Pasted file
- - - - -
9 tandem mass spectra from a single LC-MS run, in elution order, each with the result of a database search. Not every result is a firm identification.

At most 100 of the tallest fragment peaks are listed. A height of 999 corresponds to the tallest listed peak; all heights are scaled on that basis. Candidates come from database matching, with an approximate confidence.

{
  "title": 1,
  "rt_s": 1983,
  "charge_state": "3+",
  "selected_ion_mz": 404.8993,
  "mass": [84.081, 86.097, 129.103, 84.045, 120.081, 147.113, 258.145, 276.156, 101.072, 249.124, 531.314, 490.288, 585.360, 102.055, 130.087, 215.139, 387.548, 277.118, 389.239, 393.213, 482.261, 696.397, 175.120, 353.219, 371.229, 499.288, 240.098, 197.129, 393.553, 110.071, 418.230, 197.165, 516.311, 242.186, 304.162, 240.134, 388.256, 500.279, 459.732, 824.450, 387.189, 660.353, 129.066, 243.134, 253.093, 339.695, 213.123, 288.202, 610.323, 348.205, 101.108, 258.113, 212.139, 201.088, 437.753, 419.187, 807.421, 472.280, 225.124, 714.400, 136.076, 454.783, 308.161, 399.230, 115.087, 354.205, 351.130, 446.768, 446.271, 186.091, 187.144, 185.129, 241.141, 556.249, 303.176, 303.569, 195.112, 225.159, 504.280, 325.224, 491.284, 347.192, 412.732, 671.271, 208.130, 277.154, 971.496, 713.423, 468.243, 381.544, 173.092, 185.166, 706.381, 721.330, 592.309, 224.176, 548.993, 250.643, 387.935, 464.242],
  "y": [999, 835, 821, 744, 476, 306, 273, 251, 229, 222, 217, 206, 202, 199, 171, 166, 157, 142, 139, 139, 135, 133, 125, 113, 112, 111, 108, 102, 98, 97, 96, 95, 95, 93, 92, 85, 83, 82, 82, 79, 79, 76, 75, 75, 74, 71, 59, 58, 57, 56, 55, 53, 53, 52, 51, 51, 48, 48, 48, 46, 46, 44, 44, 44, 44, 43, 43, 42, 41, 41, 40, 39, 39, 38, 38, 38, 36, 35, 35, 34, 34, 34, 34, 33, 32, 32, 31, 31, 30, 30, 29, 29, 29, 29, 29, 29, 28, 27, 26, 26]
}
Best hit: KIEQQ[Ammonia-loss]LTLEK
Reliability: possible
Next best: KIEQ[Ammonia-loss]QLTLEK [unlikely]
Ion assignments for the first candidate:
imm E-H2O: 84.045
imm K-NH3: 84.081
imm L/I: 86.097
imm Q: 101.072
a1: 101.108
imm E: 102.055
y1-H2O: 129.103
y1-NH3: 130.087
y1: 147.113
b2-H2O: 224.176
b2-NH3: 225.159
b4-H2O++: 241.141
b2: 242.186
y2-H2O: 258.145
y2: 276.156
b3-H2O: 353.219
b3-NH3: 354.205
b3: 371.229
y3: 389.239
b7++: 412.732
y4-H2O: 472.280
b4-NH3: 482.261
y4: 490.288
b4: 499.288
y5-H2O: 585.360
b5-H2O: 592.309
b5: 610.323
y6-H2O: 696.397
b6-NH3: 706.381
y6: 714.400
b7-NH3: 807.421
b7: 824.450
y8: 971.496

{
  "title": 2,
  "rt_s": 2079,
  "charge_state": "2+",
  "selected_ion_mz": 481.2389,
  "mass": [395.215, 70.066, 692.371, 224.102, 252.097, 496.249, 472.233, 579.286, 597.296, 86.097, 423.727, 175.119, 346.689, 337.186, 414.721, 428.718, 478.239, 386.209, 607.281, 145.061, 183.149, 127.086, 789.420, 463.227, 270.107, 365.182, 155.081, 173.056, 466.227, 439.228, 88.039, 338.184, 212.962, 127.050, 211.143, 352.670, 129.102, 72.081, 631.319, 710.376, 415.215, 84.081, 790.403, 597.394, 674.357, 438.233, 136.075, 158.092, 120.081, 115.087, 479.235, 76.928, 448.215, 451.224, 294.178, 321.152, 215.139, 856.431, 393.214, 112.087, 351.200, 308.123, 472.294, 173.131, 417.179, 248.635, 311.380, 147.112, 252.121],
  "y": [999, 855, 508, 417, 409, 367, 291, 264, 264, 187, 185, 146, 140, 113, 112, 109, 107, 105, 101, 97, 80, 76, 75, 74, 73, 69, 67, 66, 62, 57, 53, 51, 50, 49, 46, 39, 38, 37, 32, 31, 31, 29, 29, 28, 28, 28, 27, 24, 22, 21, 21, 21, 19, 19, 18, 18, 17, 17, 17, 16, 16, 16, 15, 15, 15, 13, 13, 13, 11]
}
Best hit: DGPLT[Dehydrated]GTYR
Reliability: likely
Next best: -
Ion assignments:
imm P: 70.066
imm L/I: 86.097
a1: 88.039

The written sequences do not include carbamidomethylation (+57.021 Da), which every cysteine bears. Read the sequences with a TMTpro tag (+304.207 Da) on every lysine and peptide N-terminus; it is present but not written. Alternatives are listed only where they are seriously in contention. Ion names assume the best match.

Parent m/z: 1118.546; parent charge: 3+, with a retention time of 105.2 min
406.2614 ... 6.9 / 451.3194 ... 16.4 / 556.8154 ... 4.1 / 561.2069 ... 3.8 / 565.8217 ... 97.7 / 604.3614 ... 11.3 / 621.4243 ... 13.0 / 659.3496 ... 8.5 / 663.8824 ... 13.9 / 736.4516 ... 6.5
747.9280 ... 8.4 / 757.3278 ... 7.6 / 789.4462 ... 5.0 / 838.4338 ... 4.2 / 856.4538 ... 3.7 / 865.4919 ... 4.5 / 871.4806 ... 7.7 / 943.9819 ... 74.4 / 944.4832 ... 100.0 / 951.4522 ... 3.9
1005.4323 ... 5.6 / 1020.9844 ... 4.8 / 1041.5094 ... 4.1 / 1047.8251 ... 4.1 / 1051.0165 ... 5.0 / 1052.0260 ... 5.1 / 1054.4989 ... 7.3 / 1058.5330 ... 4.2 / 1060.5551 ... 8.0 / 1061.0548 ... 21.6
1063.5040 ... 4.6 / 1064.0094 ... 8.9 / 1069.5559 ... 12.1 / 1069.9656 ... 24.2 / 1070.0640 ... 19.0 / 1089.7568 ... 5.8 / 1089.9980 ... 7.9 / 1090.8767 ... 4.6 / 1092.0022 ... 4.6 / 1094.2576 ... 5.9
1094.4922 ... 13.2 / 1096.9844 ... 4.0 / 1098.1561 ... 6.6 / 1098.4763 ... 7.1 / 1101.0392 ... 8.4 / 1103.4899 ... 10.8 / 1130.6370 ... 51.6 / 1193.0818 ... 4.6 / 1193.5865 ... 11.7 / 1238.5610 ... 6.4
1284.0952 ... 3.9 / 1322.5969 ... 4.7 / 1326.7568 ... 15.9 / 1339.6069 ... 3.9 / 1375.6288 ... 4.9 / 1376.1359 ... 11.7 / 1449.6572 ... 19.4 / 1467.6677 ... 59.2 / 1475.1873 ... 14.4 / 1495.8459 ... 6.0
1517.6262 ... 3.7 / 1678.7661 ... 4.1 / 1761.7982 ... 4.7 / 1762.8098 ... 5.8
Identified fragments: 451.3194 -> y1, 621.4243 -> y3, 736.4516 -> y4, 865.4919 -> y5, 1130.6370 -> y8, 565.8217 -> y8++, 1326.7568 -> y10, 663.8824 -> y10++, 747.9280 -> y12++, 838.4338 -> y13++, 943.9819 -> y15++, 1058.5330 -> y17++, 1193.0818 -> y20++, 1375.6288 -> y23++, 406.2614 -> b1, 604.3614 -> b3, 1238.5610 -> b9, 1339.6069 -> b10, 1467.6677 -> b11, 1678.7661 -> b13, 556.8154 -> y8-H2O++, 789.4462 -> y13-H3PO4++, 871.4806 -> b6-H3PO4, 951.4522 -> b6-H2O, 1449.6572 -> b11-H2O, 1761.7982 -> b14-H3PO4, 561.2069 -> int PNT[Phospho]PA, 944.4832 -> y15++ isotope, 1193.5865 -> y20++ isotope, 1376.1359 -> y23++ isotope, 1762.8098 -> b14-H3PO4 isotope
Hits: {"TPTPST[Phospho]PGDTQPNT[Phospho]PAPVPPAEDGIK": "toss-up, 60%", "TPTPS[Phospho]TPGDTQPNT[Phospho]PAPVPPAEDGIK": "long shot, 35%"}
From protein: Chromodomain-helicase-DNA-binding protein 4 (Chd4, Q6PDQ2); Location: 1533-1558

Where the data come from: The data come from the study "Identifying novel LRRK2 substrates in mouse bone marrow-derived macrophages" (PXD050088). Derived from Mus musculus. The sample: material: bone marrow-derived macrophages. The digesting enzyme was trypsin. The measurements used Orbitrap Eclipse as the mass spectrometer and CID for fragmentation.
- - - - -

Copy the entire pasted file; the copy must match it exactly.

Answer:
9 tandem mass spectra from a single LC-MS run, in elution order, each with the result of a database search. Not every result is a firm identification.

At most 100 of the tallest fragment peaks are listed. A height of 999 corresponds to the tallest listed peak; all heights are scaled on that basis. Candidates come from database matching, with an approximate confidence.

{
  "title": 1,
  "rt_s": 1983,
  "charge_state": "3+",
  "selected_ion_mz": 404.8993,
  "mass": [84.081, 86.097, 129.103, 84.045, 120.081, 147.113, 258.145, 276.156, 101.072, 249.124, 531.314, 490.288, 585.360, 102.055, 130.087, 215.139, 387.548, 277.118, 389.239, 393.213, 482.261, 696.397, 175.120, 353.219, 371.229, 499.288, 240.098, 197.129, 393.553, 110.071, 418.230, 197.165, 516.311, 242.186, 304.162, 240.134, 388.256, 500.279, 459.732, 824.450, 387.189, 660.353, 129.066, 243.134, 253.093, 339.695, 213.123, 288.202, 610.323, 348.205, 101.108, 258.113, 212.139, 201.088, 437.753, 419.187, 807.421, 472.280, 225.124, 714.400, 136.076, 454.783, 308.161, 399.230, 115.087, 354.205, 351.130, 446.768, 446.271, 186.091, 187.144, 185.129, 241.141, 556.249, 303.176, 303.569, 195.112, 225.159, 504.280, 325.224, 491.284, 347.192, 412.732, 671.271, 208.130, 277.154, 971.496, 713.423, 468.243, 381.544, 173.092, 185.166, 706.381, 721.330, 592.309, 224.176, 548.993, 250.643, 387.935, 464.242],
  "y": [999, 835, 821, 744, 476, 306, 273, 251, 229, 222, 217, 206, 202, 199, 171, 166, 157, 142, 139, 139, 135, 133, 125, 113, 112, 111, 108, 102, 98, 97, 96, 95, 95, 93, 92, 85, 83, 82, 82, 79, 79, 76, 75, 75, 74, 71, 59, 58, 57, 56, 55, 53, 53, 52, 51, 51, 48, 48, 48, 46, 46, 44, 44, 44, 44, 43, 43, 42, 41, 41, 40, 39, 39, 38, 38, 38, 36, 35, 35, 34, 34, 34, 34, 33, 32, 32, 31, 31, 30, 30, 29, 29, 29, 29, 29, 29, 28, 27, 26, 26]
}
Best hit: KIEQQ[Ammonia-loss]LTLEK
Reliability: possible
Next best: KIEQ[Ammonia-loss]QLTLEK [unlikely]
Ion assignments for the first candidate:
imm E-H2O: 84.045
imm K-NH3: 84.081
imm L/I: 86.097
imm Q: 101.072
a1: 101.108
imm E: 102.055
y1-H2O: 129.103
y1-NH3: 130.087
y1: 147.113
b2-H2O: 224.176
b2-NH3: 225.159
b4-H2O++: 241.141
b2: 242.186
y2-H2O: 258.145
y2: 276.156
b3-H2O: 353.219
b3-NH3: 354.205
b3: 371.229
y3: 389.239
b7++: 412.732
y4-H2O: 472.280
b4-NH3: 482.261
y4: 490.288
b4: 499.288
y5-H2O: 585.360
b5-H2O: 592.309
b5: 610.323
y6-H2O: 696.397
b6-NH3: 706.381
y6: 714.400
b7-NH3: 807.421
b7: 824.450
y8: 971.496

{
  "title": 2,
  "rt_s": 2079,
  "charge_state": "2+",
  "selected_ion_mz": 481.2389,
  "mass": [395.215, 70.066, 692.371, 224.102, 252.097, 496.249, 472.233, 579.286, 597.296, 86.097, 423.727, 175.119, 346.689, 337.186, 414.721, 428.718, 478.239, 386.209, 607.281, 145.061, 183.149, 127.086, 789.420, 463.227, 270.107, 365.182, 155.081, 173.056, 466.227, 439.228, 88.039, 338.184, 212.962, 127.050, 211.143, 352.670, 129.102, 72.081, 631.319, 710.376, 415.215, 84.081, 790.403, 597.394, 674.357, 438.233, 136.075, 158.092, 120.081, 115.087, 479.235, 76.928, 448.215, 451.224, 294.178, 321.152, 215.139, 856.431, 393.214, 112.087, 351.200, 308.123, 472.294, 173.131, 417.179, 248.635, 311.380, 147.112, 252.121],
  "y": [999, 855, 508, 417, 409, 367, 291, 264, 264, 187, 185, 146, 140, 113, 112, 109, 107, 105, 101, 97, 80, 76, 75, 74, 73, 69, 67, 66, 62, 57, 53, 51, 50, 49, 46, 39, 38, 37, 32, 31, 31, 29, 29, 28, 28, 28, 27, 24, 22, 21, 21, 21, 19, 19, 18, 18, 17, 17, 17, 16, 16, 16, 15, 15, 15, 13, 13, 13, 11]
}
Best hit: DGPLT[Dehydrated]GTYR
Reliability: likely
Next best: -
Ion assignments:
imm P: 70.066
imm L/I: 86.097
a1: 88.039

The written sequences do not include carbamidomethylation (+57.021 Da), which every cysteine bears. Read the sequences with a TMTpro tag (+304.207 Da) on every lysine and peptide N-terminus; it is present but not written. Alternatives are listed only where they are seriously in contention. Ion names assume the best match.

Parent m/z: 1118.546; parent charge: 3+, with a retention time of 105.2 min
406.2614 ... 6.9 / 451.3194 ... 16.4 / 556.8154 ... 4.1 / 561.2069 ... 3.8 / 565.8217 ... 97.7 / 604.3614 ... 11.3 / 621.4243 ... 13.0 / 659.3496 ... 8.5 / 663.8824 ... 13.9 / 736.4516 ... 6.5
747.9280 ... 8.4 / 757.3278 ... 7.6 / 789.4462 ... 5.0 / 838.4338 ... 4.2 / 856.4538 ... 3.7 / 865.4919 ... 4.5 / 871.4806 ... 7.7 / 943.9819 ... 74.4 / 944.4832 ... 100.0 / 951.4522 ... 3.9
1005.4323 ... 5.6 / 1020.9844 ... 4.8 / 1041.5094 ... 4.1 / 1047.8251 ... 4.1 / 1051.0165 ... 5.0 / 1052.0260 ... 5.1 / 1054.4989 ... 7.3 / 1058.5330 ... 4.2 / 1060.5551 ... 8.0 / 1061.0548 ... 21.6
1063.5040 ... 4.6 / 1064.0094 ... 8.9 / 1069.5559 ... 12.1 / 1069.9656 ... 24.2 / 1070.0640 ... 19.0 / 1089.7568 ... 5.8 / 1089.9980 ... 7.9 / 1090.8767 ... 4.6 / 1092.0022 ... 4.6 / 1094.2576 ... 5.9
1094.4922 ... 13.2 / 1096.9844 ... 4.0 / 1098.1561 ... 6.6 / 1098.4763 ... 7.1 / 1101.0392 ... 8.4 / 1103.4899 ... 10.8 / 1130.6370 ... 51.6 / 1193.0818 ... 4.6 / 1193.5865 ... 11.7 / 1238.5610 ... 6.4
1284.0952 ... 3.9 / 1322.5969 ... 4.7 / 1326.7568 ... 15.9 / 1339.6069 ... 3.9 / 1375.6288 ... 4.9 / 1376.1359 ... 11.7 / 1449.6572 ... 19.4 / 1467.6677 ... 59.2 / 1475.1873 ... 14.4 / 1495.8459 ... 6.0
1517.6262 ... 3.7 / 1678.7661 ... 4.1 / 1761.7982 ... 4.7 / 1762.8098 ... 5.8
Identified fragments: 451.3194 -> y1, 621.4243 -> y3, 736.4516 -> y4, 865.4919 -> y5, 1130.6370 -> y8, 565.8217 -> y8++, 1326.7568 -> y10, 663.8824 -> y10++, 747.9280 -> y12++, 838.4338 -> y13++, 943.9819 -> y15++, 1058.5330 -> y17++, 1193.0818 -> y20++, 1375.6288 -> y23++, 406.2614 -> b1, 604.3614 -> b3, 1238.5610 -> b9, 1339.6069 -> b10, 1467.6677 -> b11, 1678.7661 -> b13, 556.8154 -> y8-H2O++, 789.4462 -> y13-H3PO4++, 871.4806 -> b6-H3PO4, 951.4522 -> b6-H2O, 1449.6572 -> b11-H2O, 1761.7982 -> b14-H3PO4, 561.2069 -> int PNT[Phospho]PA, 944.4832 -> y15++ isotope, 1193.5865 -> y20++ isotope, 1376.1359 -> y23++ isotope, 1762.8098 -> b14-H3PO4 isotope
Hits: {"TPTPST[Phospho]PGDTQPNT[Phospho]PAPVPPAEDGIK": "toss-up, 60%", "TPTPS[Phospho]TPGDTQPNT[Phospho]PAPVPPAEDGIK": "long shot, 35%"}
From protein: Chromodomain-helicase-DNA-binding protein 4 (Chd4, Q6PDQ2); Location: 1533-1558

Where the data come from: The data come from the study "Identifying novel LRRK2 substrates in mouse bone marrow-derived macrophages" (PXD050088). Derived from Mus musculus. The sample: material: bone marrow-derived macrophages. The digesting enzyme was trypsin. The measurements used Orbitrap Eclipse as the mass spectrometer and CID for fragmentation.